|Publication number||US5369889 A|
|Application number||US 06/882,865|
|Publication date||6 Dec 1994|
|Filing date||7 Jul 1986|
|Priority date||7 Jul 1986|
|Publication number||06882865, 882865, US 5369889 A, US 5369889A, US-A-5369889, US5369889 A, US5369889A|
|Inventors||Timothy J. Callaghan, Werner H. Egli|
|Original Assignee||Honeywell Inc.|
|Export Citation||BiBTeX, EndNote, RefMan|
|Patent Citations (7), Referenced by (95), Classifications (7), Legal Events (5)|
|External Links: USPTO, USPTO Assignment, Espacenet|
This invention relates generally to instruments requiring instrumentation requiring knowledge of the position of the instruments relative to north. Specifically, this invention relates to a robust tactical northfinder which functions in the presence of tilt rates generated by settling motion.
In battle field scenarios, there are many applications in which a weapon system is moved by a transport vehicle to a new location in the battle field. Before firing the weapon system, the position of the platform of the weapon system relative to true north must be known before firing. This is specifically the case when the weapon system is fired from a remote control center.
In the above scenario, the position of the weapon system relative to true north must be found rapidly. This is so since the weapon system may be fired and then quickly moved to a new location to avoid being located by the opponent. It is desirable that such weapon systems obtain a bearing relative to north even when the weapon system is still "settling". when newly arrived and standing at the new location, particularly on soft ground.
It is an object of the invention to provide a low cost, robust, northfinding instrument. It is another object of the invention to provide a northfinding instrument which will take into consideration settling movement of the northfinding instrument.
In the present invention, an angular rate sensor provides an angular rate measurement related to the rate of rotation of the earth, a tilt indicator provides a measurement of the rate of tilt along the input axis of the angular rate sensor, and a second tilt indicator provides an indication of the tilt about a secondary axis of the inertial rate sensor platform. The outputs of the angular rate sensor and the tilt indicator and the tilt rate indicator are combined to provide an angular measurement of the position of the inertial platform relative to north.
FIG. 1 is a diagram illustrating a north finding apparatus in accordance with the present invention and a depiction of a reference coordinate system.
FIGS. 2a-g is a geometrical depiction of the reference platform in relationship to its position on earth.
FIG. 3 illustrates the inputs to a computational device.
FIG. 4 shows alternative implement action of a northfinding apparatus.
Shown in FIG. 1 is a reference platform 100 for supporting angular rate sensor 110, tilt indicator 120 and tilt rate indicator 130. FIG. 1 also shows an XYZ right hand orthogonal coordinate system relative to platform 100 in the following manner. The angular rate sensor 110 is shown to have an input axis which is parallel with the X-axis. The Z axis is shown perpendicular to the plane of platform 100. Lastly, the Y-axis is shown to be perpendicular to the X and Z axes.
Tilt indicator 120 is shown simply as a bubble level indicator having an output signal Tx representative of the amount of tilt of platform 100 about the Y-axis. Tilt rate indicator 130 is shown also to be a bubble level indicator having an output signal representative of the tilt Ty of platform 100 about the X-axis. Further, indicator 130 provides rate of tilt output signal S, the time differentiation of Ty. Bubble level indicators and the like having the intended output signals are well known. It should be noted that the rate of tilt as measured by the rate of tilt indicator 130 is an angular rotation rate which will be sensed by the angular rate sensor 110 since sensor 110 has an input axis in parallel with the X-axis.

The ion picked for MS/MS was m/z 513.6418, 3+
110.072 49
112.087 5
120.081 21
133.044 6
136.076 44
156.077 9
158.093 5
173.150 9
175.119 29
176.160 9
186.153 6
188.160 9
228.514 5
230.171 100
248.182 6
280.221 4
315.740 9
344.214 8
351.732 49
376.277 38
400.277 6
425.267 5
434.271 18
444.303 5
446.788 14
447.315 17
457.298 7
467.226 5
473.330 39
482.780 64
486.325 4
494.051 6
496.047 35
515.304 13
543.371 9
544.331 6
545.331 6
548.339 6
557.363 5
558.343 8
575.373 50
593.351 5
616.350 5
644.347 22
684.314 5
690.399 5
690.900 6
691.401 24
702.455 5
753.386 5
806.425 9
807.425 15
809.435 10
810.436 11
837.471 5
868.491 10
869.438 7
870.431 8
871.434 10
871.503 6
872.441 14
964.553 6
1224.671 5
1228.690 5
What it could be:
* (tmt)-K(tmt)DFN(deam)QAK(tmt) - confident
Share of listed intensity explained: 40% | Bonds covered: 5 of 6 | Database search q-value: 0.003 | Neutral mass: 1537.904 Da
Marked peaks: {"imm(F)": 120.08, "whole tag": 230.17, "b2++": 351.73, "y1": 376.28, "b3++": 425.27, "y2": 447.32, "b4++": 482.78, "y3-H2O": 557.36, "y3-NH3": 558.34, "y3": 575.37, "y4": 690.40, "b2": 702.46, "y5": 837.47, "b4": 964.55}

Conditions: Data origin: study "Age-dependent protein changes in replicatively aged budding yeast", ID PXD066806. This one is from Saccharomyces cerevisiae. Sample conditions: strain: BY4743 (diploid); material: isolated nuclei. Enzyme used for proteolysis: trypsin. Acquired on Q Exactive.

In the present invention, platform 100 is positioned such that the X-axis, in parallel with the input axis of the rate sensor, is positioned to point nominally west. Further, the platform is positioned such that the amount of tilt of platform 100 about the Y-axis is small, and that the amount of tilt of platform 100 about the X-axis is also small, i.e. the platform is nominally horizontal. However, there is an assumed settling of platform 100 such that there can exist a rate of tilt about the X-axis which can be observed by the angular rate sensor 110. (Rate of tilt about the Y-axis has no effect on the sensor 110 and therefore need not be considered.)
FIG. 2 illustrates the position of platform 100 relative to the earth's N-S and E-W axes.
FIGS. 2a, 2b, 2c and 2d show various positions of platform 100 in which the platform is positioned at the equator, that is where the latitude, L, is zero angular degrees.
FIG. 2a illustrates the platform 100 being positioned such that the X-axis is pointing due west and the tilt indication Tx is indicating zero tilt. As defined herein, and illustrated in FIG. 2a, the azimuth angle AZ is 0░. In this situation, the sensor 110 output signal R is zero since no component of the earth's rotation is parallel with the input axis of rotation rate sensor.
FIG. 2b illustrates the position of the platform 100 in which the input axis of sensor 110 is pointing to true north, thereby defining an azimuth angle of 90░. In this situation, the angular rate sensor 110 will generally provide an indication representative of the earth's rotation rate defined as "E".
FIGS. 2e, 2f, and 2g illustrate corresponding positions of platform 100 in which the Z-axis is pointing toward the center of the earth at the latitude angle "L" relative to the equator. Like FIG. 2b, the angular rate sensor 110 when positioned as illustrated in FIG. 2e, observes no rotation rate. However, when the input axis to sensor 110 is pointing at an azimuth angle of 90░, i.e. the input axis to the sensor is pointing north, the sensor will have an output indicative of the earth's rate corrected by the term cosine (L), where L is again the latitude of the position of platform 100.
Thus, it can be readily seen that in the condition where there is no tilt of platform 100 about the Y-axis and no tilt rate about the X-axis of the platform, the azimuth angle may be calculated as follows: ##EQU1## where R is the rate of rotation observed by the angular rate sensor 110, E is the earth's rotation rate, and L is the latitude of the position of platform 100.